In a judgment handed down on 15 June 2016 (here), the Supreme Court has upheld the position that a tenant cannot invoke Article 8 of the European Convention on Human Rights (ECHR) as a defence against possession proceedings brought by a private landlord.
What was the dispute about?
Article 8 of the ECHR provides that: (i) everyone has the right to respect for his home, and (ii) there may be no interference with that right by a public authority except in accordance with the law and so far as is necessary in a democratic society.
In McDonald (by her litigation friend Duncan J McDonald) v McDonald and others, Ms McDonald, the tenant of a property owned by her parents, was defending a claim for possession, brought by receivers (in the name of her parents). Ms McDonald argued that a possession order would violate her rights under Article 8, and that the judge should therefore have taken into account the proportionality of making an order for possession.
The County Court found against Ms McDonald, granting the receivers a possession order, but gave permission to appeal on the question of whether Article 8 should be taken into account in the making of any possession order. That appeal was dismissed by the Court of Appeal and a further appeal was made to the Supreme Court.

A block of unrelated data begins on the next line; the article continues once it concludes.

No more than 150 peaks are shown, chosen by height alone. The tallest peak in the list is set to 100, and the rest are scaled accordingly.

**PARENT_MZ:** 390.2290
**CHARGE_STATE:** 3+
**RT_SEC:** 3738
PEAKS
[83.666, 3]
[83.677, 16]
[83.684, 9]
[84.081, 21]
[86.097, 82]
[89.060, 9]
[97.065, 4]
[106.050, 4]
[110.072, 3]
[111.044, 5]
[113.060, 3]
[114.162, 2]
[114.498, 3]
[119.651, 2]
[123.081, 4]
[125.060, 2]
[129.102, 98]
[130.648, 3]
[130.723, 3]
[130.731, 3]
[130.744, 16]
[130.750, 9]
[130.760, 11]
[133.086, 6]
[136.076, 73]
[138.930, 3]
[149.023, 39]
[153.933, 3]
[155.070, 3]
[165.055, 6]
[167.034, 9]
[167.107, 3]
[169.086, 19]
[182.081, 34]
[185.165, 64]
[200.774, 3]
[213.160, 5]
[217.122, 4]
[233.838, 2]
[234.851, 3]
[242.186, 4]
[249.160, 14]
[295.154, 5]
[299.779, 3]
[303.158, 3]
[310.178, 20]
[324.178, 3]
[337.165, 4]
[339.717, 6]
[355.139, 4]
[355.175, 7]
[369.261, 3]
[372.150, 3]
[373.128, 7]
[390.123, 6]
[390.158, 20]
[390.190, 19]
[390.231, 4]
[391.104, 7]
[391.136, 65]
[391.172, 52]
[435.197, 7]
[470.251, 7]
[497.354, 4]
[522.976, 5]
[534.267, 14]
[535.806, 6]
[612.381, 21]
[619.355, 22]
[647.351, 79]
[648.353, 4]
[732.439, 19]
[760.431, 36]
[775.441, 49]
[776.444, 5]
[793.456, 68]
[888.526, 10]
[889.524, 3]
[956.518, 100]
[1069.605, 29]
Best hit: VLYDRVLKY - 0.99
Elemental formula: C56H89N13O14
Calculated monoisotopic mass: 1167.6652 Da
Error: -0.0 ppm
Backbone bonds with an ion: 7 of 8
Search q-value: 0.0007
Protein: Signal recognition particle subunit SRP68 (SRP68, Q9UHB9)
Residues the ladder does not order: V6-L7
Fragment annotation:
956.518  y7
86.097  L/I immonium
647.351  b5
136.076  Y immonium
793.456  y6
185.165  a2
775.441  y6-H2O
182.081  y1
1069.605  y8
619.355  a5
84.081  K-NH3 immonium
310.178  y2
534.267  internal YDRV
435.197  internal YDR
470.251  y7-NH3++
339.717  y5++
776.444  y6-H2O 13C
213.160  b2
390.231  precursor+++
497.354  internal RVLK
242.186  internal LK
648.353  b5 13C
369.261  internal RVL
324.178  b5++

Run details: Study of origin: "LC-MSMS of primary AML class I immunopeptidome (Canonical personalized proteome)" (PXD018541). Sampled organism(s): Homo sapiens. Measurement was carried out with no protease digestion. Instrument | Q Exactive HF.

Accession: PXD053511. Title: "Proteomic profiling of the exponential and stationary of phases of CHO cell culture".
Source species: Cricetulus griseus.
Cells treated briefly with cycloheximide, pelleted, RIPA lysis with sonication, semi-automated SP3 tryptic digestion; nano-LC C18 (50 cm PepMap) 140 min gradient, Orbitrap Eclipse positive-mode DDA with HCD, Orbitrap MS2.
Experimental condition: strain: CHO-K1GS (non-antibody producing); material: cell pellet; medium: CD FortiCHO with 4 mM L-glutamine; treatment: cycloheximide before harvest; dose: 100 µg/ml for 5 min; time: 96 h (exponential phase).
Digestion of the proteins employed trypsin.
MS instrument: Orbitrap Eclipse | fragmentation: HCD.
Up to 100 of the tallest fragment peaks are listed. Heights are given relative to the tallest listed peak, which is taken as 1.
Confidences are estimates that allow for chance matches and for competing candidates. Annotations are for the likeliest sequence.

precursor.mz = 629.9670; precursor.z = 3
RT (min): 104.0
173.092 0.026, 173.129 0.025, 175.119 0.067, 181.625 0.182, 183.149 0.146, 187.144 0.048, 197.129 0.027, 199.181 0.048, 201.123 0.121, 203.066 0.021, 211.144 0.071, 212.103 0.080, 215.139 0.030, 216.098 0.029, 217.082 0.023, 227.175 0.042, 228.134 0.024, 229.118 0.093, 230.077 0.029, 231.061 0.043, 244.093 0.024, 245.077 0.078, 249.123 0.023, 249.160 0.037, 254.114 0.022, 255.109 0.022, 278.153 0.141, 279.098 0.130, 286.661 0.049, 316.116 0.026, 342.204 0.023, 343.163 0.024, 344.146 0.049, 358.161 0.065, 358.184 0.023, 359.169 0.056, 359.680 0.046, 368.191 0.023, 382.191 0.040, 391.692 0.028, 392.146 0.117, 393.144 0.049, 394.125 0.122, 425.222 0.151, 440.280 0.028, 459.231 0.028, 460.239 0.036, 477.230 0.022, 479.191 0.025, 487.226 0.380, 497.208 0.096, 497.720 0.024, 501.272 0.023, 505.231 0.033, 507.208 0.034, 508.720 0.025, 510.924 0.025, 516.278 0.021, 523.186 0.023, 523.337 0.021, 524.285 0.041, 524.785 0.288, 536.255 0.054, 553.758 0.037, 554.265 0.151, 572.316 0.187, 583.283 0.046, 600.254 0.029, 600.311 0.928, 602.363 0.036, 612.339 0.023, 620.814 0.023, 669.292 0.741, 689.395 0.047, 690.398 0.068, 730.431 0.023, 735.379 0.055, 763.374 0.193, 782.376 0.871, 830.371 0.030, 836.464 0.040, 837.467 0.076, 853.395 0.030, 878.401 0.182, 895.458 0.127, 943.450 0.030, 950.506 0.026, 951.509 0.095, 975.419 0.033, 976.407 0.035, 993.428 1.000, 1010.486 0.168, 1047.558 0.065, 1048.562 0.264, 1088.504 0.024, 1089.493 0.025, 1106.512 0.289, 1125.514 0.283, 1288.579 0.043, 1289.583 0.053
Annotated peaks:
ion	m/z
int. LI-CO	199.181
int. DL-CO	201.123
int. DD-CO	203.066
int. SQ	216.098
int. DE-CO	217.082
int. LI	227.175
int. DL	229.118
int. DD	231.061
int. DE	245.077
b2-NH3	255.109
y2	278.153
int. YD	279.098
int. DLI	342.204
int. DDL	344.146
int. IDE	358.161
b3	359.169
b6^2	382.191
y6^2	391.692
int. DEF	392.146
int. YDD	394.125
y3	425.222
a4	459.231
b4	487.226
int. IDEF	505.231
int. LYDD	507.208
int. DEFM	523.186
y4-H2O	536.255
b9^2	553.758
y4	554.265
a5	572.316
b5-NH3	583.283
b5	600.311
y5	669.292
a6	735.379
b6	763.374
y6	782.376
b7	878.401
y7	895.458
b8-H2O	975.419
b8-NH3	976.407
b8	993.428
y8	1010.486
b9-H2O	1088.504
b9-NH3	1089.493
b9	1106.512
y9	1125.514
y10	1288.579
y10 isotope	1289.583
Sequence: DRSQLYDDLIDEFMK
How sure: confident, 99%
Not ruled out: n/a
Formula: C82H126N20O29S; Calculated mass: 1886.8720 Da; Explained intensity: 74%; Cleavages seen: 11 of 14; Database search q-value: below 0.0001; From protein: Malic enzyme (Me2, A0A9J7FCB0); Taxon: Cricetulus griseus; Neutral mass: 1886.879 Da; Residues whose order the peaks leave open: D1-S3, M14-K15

What did the Supreme Court decide?
In a unanimous judgment, the Supreme Court has held that the court is not required to consider proportionality in possession claims brought by private landlords against a residential occupier.
It is well established that when the landlord is a public authority (under section 6 of the Human Rights Act 1998), proportionality should be taken into account where an order for possession is sought. Ms McDonald argued that as the court is itself a public authority, a judge is required to take into account proportionality before granting an order, even where this concerns a private landlord.
The Supreme Court dismissed this argument, finding that the court is “merely the forum for the determination of the civil right in dispute between the parties” and whilst Article 8 may technically be engaged by the court’s involvement “… it is not open to the tenant to contend that article 8 could justify a different order from that which is mandated by the contractual relationship between the parties, at least where there are legislative provisions through which the democratically elected legislature has balanced the competing interests of private sector landlords and residential tenants.”
In other words, parliament has already decided (through the provisions of the Protection from Eviction Act 1977, the Housing Act 1980 and the Housing Act 1988) where to strike the balance between the competing interests of the tenant and a private sector landlord.
Osborne Clarke comment
This decision provides welcome reassurance for private sector landlords that contractual rights can continue to be relied on. Where a person seeking possession is not a public authority, the court is not required to consider proportionality. Had the Court decided differently it would potentially have opened the floodgates for the ECHR to be used as a defence in private contractual matters.